Though our interaction with Peter was fleeting, there was something special in that moment of reconnection. Peter gave each of us the gift of a deep, grounding, inspiring yoga class, and a glimpse of the community he has created. There was also something pensive and reflective – and perhaps even a flicker of pride – in Peter’s eyes as he contemplated the 11 years since we’d last seen him, the logistics we must have managed to make the class happen (the drive, the kids). What I hope he understood was that, even though we’d taken no more than 30 classes with him so many years ago, he was a part of our lives and he had made a lasting impact on us. I hope that, in seeing us, we helped him realize how many other people there are out there in the world, some of whom he hasn’t seen for a decade or more, who he’s also impacted in profound ways.
I think this is how it is for all of us: we hear back only a fraction of the ways that we have touched people, moved them, inspired them, and lifted them up when they were down. But that impact is out there, it is real, and it is our living legacy.
One of the easiest gifts to give is to find the opportunities to remind people how important they have been to us, and to thank them for it.
Here’s wishing you a great start to your year in 2015.
With just a week to go until the New Year, now is the time to reflect on 2014 and to thank those around us for all the help and support they have brought to us and to others.
It is also a big time for online donations. For reasons that have something to do with the tax deadline but more to do with ritual and habit, the week between Christmas and New Year’s, and especially December 30th and 31st, are the biggest days all year for online donations. Naturally, our inboxes are flooded with some combination of “thank you’s” and “it’s your last chance to give.”
I am happy to receive the subset of these emails that are from people I actually know or from people who are thanking me for things I actually did.
What drives me bonkers are the emails from organizations, emails that have no name attached to them and where I cannot reply and get to an actual, identifiable human being on the other end. I don’t want to be thanked by an organization, asked for anything from an organization, or wished happy holidays on behalf of anyone but a real, living, breathing person.
It may feel overwhelming to imagine the logistics of hearing back from, and then having to reply to, the too-many people who might respond to your email. But then it’s time to ask whether it makes sense to send that email in the first place. Any correspondence you initiate in which getting a response from the recipient will be a problem and not an opportunity….well, that isn’t a correspondence, it’s spam.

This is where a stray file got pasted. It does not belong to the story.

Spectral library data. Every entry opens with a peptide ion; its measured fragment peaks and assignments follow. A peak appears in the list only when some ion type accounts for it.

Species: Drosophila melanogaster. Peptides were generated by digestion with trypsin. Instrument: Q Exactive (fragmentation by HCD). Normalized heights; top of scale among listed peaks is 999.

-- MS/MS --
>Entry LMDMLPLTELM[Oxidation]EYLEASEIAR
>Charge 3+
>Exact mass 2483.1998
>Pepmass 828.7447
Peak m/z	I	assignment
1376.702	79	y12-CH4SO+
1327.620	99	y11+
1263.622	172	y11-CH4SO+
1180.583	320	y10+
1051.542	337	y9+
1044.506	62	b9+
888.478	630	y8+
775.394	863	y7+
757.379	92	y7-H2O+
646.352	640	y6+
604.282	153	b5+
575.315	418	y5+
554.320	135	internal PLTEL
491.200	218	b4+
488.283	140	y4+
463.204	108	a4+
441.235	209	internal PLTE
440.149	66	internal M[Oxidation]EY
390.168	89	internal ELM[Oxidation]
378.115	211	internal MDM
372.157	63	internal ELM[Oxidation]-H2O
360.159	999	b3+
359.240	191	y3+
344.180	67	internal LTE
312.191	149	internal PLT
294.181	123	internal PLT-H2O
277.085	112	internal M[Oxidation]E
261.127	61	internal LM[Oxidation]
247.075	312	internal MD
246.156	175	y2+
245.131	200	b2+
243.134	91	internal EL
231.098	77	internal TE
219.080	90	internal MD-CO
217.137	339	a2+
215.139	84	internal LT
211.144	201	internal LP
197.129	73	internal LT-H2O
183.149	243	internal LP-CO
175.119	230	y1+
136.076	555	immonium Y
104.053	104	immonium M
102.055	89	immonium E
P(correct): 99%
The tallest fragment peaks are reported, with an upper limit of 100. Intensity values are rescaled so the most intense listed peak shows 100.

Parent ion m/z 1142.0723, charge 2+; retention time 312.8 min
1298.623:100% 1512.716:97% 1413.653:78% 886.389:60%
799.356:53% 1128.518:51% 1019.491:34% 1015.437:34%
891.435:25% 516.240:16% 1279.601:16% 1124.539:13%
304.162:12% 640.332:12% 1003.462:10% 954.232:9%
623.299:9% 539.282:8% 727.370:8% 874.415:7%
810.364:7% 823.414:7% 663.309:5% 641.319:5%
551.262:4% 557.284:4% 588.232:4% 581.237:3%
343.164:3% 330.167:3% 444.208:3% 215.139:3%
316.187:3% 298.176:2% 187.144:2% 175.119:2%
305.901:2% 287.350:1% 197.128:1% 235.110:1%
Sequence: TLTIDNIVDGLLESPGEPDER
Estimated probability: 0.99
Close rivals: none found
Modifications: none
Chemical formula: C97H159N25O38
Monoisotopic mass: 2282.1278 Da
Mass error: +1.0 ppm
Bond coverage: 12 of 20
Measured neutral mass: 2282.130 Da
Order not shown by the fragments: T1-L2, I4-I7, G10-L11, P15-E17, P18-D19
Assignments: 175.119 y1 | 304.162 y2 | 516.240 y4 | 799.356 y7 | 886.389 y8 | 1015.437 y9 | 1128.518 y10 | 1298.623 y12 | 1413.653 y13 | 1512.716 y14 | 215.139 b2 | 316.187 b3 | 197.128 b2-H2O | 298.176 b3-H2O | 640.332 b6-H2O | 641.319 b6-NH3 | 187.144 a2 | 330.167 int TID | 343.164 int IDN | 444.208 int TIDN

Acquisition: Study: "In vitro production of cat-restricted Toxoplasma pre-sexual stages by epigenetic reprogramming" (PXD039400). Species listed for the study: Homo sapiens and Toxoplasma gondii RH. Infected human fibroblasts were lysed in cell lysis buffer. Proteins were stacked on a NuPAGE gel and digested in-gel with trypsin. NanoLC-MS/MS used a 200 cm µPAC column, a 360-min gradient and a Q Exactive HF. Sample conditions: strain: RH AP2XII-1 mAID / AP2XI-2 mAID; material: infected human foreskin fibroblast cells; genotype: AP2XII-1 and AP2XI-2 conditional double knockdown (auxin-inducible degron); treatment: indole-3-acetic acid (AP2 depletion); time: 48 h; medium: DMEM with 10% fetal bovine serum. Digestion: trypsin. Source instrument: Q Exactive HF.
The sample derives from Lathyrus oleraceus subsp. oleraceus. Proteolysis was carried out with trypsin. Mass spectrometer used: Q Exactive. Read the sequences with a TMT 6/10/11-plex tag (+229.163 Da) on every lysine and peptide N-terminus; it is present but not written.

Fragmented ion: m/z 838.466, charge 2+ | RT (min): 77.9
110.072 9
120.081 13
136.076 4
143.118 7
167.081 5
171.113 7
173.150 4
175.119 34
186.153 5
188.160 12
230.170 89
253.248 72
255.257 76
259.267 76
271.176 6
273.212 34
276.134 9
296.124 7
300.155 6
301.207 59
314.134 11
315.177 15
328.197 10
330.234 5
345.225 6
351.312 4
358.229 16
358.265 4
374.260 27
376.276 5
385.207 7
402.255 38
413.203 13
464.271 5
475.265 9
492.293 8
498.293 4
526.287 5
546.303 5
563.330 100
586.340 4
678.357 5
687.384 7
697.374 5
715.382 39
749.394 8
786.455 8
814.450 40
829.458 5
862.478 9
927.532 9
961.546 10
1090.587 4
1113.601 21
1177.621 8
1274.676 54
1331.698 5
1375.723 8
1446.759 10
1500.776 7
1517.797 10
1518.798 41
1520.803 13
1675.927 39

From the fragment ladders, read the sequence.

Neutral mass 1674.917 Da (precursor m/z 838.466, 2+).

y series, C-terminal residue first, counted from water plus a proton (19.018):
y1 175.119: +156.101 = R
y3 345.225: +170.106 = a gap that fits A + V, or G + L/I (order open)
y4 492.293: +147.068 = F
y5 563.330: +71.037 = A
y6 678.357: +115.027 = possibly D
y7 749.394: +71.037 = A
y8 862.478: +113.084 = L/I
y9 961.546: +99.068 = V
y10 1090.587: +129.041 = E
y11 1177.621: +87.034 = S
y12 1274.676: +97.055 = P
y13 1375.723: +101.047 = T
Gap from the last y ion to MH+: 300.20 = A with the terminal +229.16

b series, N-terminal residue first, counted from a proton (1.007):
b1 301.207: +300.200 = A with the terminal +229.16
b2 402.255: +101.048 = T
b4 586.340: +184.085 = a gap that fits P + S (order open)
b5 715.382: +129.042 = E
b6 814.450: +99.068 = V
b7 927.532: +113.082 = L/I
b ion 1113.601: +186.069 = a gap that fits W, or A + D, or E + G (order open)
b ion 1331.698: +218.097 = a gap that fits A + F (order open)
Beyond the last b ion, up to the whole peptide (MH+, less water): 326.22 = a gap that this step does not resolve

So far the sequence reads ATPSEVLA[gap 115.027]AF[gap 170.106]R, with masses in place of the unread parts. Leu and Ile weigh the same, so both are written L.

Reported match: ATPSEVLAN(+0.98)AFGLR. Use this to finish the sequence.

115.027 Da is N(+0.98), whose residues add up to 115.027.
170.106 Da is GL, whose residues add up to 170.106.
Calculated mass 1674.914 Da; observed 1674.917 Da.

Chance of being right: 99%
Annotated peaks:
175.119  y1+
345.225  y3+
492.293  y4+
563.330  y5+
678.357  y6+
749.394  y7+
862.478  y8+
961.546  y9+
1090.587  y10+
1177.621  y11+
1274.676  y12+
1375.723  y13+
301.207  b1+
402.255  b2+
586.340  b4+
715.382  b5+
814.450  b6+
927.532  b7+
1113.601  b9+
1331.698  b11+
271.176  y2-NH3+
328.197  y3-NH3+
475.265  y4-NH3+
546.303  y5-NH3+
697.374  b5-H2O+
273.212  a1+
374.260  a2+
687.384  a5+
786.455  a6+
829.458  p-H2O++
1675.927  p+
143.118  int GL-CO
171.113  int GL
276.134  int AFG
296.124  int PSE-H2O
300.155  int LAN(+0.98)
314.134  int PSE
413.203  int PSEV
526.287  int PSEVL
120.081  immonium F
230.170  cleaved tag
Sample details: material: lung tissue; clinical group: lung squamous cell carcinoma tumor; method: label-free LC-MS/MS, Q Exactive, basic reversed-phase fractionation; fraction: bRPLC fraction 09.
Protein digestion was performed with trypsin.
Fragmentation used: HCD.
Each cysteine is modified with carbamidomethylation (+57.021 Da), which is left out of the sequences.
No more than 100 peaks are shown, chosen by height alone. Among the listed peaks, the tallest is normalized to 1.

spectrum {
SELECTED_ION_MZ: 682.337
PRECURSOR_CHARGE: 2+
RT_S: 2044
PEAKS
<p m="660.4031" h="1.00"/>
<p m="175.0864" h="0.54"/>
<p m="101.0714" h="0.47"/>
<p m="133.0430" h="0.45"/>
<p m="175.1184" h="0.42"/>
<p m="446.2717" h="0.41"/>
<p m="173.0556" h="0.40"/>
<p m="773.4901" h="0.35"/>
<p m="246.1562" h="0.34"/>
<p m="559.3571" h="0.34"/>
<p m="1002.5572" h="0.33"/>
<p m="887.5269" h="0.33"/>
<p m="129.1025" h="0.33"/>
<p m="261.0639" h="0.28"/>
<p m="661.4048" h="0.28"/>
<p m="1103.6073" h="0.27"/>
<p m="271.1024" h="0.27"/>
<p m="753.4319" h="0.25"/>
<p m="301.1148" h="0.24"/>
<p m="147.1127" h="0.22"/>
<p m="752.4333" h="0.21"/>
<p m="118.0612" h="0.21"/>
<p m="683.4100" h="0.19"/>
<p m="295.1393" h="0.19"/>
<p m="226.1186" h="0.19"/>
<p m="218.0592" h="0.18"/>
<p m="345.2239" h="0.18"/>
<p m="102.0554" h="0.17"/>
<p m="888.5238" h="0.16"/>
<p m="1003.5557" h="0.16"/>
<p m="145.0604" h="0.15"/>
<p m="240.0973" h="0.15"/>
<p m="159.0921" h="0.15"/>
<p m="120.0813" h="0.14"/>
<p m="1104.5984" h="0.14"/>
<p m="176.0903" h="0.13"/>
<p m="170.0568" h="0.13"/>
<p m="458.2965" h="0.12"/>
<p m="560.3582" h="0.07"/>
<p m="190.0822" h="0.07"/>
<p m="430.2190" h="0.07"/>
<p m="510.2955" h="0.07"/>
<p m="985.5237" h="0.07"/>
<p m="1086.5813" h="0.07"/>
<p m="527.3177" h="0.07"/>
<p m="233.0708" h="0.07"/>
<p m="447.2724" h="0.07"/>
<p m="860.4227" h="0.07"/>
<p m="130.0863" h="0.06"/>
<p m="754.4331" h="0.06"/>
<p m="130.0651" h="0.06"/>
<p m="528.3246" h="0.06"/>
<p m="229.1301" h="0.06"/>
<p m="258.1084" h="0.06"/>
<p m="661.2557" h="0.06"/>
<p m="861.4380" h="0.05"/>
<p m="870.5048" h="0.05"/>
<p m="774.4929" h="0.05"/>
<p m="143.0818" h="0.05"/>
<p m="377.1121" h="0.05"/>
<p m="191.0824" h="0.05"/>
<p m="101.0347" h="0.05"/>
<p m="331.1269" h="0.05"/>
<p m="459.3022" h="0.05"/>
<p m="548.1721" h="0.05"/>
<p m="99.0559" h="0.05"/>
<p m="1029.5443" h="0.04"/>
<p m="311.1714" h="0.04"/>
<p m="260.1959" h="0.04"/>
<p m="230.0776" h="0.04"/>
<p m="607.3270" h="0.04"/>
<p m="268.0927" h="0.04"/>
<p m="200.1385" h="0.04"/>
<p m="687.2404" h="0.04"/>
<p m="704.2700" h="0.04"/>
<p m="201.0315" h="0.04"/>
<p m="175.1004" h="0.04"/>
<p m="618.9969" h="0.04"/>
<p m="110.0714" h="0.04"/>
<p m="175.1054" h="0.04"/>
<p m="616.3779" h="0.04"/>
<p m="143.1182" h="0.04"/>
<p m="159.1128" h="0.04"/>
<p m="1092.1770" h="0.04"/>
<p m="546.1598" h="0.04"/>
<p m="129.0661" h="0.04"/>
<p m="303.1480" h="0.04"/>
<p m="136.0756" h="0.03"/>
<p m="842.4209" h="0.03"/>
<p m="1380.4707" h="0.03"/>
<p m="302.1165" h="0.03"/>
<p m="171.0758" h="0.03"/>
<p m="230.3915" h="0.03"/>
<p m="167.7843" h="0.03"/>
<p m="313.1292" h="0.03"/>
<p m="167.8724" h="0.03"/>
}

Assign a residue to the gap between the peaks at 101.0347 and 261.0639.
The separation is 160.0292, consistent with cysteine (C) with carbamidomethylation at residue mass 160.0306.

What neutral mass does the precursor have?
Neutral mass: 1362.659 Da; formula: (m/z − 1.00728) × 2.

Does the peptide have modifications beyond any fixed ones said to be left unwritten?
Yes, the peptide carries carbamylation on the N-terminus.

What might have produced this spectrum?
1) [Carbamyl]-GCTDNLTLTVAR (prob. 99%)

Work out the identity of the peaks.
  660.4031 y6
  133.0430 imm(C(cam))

To get tactical for a second, there are four places where your name can (or cannot) show up in the emails you send:
At least three of these four should be names of living, breathing, human beings. And I should never, ever hit “reply” and have the To: field read anything like email@example.com
On behalf of me, and only me, happy holidays.
Over the past six months, a greater proportion of the fundraising I’ve been doing has been institutional rather than individual. By “institutional” I mean fundraising from people who have been charged with donating somebody else’s money – whether or not it’s a formal, recognized institution (e.g. a large private foundation, a corporation, etc.).
In both individual and institutional fundraising, there’s a strategic element and a people element. The strategic conversations are around goals and outcomes and what success looks like. The people element is around what motivates a person to take action – the story and the emotional elements that move people to act, as well as the interpersonal dynamics that are always at play.
The one thing that is missing from these institutional conversations, which easy to miss if you’ve not experienced it directly, is a deep, personal element. In my experience, real, substantive conversations about real, substantive philanthropy nearly always get personal: they touch on motivations, hopes and fears, aspirations, and legacy.
These conversations require something different from the person doing the fundraising: a comfort getting into that murky space where they, too, are more open, honest, and vulnerable than would ever be expected in a purely professional context.
My hunch is that the reason most people don’t wade deep into individual, big-ticket fundraising is either because they don’t understand how deeply personal these conversations have to be, or they are unwilling or unsuccessful at going there. This means that if you have the courage to take that leap, along with openness to do the real work that this leap requires – to learn about yourself, to understand your own motivations for doing this work, to help people talk about their own purpose – you’ll soon be part of a very small group of people willing to take it to another level. This path is a heavy lift, a long walk that requires emotional labor and has the potential for a serious personal and professional payoff.
Of course your other option is to sit safely at a desk replying to yet another formal request for proposal, hoping that your program will be the one out of 1,000 that’s picked out of the pile.
This is one of the greatest blend-in or stand-out opportunities in the nonprofit sector.
I recently came back from my first four-day vacation with my family at Disney / Universal in Orlando. It was a lot of fun.